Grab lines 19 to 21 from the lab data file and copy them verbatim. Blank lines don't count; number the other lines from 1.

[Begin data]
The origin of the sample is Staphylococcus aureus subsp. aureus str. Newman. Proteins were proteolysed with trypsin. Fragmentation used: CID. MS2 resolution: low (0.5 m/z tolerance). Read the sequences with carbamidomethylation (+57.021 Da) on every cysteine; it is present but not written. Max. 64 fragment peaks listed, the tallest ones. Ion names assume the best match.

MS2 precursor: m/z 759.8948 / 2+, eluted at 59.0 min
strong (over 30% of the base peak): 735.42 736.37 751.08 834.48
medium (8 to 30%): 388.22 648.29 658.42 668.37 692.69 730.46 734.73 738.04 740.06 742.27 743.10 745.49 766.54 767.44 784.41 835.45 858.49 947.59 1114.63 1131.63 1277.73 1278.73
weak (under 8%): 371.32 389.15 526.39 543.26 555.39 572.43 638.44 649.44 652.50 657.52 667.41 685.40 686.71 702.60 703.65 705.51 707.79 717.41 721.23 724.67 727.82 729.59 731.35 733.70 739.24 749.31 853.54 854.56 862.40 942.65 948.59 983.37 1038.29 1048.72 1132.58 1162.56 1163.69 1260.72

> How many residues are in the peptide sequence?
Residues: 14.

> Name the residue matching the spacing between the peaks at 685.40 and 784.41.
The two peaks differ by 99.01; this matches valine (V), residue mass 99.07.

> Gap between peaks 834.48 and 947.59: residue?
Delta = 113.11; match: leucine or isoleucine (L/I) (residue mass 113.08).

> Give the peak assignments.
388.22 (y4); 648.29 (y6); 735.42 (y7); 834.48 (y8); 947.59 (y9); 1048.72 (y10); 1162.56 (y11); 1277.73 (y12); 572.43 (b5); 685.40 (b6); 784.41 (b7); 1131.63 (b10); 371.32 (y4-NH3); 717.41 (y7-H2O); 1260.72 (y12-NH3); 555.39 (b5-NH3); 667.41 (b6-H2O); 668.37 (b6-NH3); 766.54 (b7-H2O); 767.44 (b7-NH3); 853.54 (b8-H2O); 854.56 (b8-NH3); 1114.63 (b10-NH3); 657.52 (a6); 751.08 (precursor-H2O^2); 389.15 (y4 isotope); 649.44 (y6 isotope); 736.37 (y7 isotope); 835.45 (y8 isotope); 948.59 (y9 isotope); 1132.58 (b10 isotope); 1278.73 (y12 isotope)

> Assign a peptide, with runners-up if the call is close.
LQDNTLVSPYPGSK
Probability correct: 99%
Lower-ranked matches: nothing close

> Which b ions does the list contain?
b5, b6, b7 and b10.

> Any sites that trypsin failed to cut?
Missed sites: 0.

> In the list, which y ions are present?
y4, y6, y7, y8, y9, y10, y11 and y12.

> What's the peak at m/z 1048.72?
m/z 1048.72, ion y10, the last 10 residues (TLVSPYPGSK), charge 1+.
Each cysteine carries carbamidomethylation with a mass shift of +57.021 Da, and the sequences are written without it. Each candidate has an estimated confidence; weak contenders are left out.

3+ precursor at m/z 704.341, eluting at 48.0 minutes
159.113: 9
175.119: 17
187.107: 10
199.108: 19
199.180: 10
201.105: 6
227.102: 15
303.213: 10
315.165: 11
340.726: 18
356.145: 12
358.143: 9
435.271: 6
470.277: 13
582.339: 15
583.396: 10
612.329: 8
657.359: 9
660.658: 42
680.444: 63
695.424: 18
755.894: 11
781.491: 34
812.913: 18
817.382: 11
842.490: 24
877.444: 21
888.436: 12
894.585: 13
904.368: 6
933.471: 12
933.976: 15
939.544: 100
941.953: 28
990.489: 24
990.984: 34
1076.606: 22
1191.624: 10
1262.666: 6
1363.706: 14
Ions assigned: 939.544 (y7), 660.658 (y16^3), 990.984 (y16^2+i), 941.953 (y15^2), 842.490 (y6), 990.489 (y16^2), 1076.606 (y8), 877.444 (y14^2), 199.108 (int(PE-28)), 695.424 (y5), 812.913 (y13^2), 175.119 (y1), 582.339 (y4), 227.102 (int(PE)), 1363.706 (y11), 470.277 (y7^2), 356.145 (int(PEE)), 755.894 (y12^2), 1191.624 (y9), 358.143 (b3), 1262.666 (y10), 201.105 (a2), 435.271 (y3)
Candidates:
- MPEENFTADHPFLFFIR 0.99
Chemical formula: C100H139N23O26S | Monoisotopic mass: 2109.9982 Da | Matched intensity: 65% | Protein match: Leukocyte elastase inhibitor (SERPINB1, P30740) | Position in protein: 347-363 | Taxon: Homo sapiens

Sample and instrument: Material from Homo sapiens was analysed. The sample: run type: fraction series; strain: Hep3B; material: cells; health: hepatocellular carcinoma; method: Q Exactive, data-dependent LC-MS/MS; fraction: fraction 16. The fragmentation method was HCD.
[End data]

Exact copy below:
b5, b6, b7 and b10.

> Any sites that trypsin failed to cut?
Missed sites: 0.